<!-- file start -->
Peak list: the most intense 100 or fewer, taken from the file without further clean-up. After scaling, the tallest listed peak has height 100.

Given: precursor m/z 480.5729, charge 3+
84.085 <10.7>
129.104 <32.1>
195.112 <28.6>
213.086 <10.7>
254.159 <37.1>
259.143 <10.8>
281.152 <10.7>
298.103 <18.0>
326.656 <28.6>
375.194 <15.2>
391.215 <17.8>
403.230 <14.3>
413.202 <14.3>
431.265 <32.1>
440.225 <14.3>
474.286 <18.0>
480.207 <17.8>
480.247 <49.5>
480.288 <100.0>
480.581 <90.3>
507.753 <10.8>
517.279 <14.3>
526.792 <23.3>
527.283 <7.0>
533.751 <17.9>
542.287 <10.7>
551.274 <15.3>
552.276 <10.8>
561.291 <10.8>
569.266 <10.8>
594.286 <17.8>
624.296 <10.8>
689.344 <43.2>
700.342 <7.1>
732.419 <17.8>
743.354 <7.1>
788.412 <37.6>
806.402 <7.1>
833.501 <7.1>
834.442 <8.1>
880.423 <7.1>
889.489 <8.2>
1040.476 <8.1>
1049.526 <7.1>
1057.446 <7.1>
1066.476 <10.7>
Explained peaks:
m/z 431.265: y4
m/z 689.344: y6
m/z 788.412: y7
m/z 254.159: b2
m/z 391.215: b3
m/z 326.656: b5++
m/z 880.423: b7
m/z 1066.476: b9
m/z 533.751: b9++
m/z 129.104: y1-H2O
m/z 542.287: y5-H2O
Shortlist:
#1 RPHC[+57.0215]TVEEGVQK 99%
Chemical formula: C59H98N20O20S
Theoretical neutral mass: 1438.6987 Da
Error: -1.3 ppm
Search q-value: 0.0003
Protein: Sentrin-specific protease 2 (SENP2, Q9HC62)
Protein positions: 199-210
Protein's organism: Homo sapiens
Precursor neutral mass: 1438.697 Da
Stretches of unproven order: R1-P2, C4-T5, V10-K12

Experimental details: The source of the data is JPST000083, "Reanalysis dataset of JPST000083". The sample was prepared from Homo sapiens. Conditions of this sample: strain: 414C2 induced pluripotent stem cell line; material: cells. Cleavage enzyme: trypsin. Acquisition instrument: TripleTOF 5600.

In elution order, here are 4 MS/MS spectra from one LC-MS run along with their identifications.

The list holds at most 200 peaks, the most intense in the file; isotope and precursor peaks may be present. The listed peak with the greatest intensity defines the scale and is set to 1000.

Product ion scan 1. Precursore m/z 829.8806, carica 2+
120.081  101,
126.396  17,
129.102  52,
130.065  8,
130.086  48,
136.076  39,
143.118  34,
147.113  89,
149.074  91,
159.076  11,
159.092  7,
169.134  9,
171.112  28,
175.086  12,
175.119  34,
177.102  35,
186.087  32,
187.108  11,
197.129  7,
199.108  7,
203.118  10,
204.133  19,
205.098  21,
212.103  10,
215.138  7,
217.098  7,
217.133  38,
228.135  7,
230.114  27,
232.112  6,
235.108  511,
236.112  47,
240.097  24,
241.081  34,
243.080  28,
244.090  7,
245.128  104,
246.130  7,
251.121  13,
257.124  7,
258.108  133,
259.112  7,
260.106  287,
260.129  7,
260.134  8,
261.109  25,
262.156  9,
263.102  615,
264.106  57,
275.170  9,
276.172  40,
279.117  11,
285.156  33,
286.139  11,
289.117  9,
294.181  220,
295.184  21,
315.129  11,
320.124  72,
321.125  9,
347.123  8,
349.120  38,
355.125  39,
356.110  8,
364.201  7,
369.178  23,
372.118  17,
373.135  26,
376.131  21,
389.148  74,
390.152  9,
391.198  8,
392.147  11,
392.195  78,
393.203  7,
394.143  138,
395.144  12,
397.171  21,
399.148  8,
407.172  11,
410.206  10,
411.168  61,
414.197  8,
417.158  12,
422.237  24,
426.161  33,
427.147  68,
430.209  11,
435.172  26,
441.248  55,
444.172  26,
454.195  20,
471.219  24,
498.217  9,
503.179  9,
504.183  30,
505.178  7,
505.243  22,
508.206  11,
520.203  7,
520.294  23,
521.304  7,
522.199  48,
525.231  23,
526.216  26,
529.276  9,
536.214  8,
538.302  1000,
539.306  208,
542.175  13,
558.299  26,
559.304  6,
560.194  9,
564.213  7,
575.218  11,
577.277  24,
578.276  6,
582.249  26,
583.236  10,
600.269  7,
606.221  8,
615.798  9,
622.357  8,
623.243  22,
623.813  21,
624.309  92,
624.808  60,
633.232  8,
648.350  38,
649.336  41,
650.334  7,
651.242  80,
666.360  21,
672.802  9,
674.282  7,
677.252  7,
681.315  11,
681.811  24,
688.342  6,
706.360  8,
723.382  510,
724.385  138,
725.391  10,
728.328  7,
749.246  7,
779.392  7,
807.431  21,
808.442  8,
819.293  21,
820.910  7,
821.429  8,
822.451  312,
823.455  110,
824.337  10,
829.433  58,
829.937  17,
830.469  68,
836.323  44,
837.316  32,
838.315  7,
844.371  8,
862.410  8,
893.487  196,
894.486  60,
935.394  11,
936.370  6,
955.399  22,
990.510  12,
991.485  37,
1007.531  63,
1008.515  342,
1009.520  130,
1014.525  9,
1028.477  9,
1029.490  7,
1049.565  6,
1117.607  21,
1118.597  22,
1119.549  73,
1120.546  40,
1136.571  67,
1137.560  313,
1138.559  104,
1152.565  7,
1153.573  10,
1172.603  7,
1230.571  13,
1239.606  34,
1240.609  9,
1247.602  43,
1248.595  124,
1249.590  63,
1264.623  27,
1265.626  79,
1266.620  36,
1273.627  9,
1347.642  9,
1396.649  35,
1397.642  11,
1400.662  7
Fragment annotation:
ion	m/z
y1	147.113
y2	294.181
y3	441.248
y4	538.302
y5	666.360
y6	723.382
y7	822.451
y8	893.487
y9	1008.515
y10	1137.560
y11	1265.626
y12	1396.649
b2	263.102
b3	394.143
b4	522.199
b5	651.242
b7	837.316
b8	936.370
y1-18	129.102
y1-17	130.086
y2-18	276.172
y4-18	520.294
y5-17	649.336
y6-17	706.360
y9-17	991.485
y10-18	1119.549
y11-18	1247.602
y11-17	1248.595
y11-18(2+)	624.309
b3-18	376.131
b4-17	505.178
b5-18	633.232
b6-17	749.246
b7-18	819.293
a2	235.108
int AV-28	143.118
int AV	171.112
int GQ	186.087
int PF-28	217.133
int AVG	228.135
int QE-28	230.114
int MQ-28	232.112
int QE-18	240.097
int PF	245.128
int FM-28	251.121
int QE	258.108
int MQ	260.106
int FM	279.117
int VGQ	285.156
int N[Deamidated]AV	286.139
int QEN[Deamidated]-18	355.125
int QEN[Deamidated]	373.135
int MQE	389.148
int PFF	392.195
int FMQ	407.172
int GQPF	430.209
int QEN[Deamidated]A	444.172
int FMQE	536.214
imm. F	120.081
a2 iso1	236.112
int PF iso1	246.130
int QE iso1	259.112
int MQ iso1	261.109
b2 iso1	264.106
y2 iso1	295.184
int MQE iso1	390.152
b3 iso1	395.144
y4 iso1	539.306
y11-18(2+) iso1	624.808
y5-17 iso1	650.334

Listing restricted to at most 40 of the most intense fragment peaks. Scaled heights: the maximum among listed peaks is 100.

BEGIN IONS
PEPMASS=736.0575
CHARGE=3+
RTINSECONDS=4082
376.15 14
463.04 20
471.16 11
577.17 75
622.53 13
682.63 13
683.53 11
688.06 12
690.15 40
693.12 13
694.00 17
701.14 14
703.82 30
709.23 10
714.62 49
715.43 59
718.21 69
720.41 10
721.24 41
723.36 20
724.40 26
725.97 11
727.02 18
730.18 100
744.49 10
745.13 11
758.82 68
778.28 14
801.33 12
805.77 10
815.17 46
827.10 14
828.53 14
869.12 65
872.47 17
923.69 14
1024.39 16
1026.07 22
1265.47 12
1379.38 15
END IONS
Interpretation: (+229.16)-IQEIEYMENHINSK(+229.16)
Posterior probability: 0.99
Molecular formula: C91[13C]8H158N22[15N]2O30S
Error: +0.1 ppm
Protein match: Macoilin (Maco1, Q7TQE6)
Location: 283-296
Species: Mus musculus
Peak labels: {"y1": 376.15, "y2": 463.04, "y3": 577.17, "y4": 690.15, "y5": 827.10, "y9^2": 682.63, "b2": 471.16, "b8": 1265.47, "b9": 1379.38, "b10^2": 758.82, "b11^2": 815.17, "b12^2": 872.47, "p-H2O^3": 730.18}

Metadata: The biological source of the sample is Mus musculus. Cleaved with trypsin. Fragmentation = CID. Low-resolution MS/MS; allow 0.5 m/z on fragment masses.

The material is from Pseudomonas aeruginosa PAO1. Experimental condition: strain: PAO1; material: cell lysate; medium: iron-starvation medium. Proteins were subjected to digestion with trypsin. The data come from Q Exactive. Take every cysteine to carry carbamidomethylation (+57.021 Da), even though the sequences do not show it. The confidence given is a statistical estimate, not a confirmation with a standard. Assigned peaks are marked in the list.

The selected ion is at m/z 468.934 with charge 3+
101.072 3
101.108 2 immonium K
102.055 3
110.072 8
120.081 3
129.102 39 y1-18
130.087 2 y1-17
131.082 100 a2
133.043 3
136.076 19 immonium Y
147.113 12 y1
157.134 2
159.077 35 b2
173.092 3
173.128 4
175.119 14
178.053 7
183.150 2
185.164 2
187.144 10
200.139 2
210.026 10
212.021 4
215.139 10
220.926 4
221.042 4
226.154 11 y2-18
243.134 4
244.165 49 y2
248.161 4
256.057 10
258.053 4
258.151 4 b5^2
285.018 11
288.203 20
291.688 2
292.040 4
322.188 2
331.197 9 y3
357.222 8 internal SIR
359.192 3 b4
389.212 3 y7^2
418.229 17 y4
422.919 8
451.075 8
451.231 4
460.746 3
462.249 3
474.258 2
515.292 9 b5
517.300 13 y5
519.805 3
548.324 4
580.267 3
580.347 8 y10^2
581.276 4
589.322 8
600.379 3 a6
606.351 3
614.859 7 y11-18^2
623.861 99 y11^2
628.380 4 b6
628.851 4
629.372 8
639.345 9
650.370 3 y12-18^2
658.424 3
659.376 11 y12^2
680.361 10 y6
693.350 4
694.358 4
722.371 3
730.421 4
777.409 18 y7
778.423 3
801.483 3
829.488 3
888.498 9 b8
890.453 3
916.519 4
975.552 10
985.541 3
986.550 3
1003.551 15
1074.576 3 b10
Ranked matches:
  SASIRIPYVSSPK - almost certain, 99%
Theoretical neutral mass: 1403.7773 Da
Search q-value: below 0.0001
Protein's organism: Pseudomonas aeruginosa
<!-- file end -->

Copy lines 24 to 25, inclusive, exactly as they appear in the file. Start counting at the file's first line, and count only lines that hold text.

517.279 <14.3>
526.792 <23.3>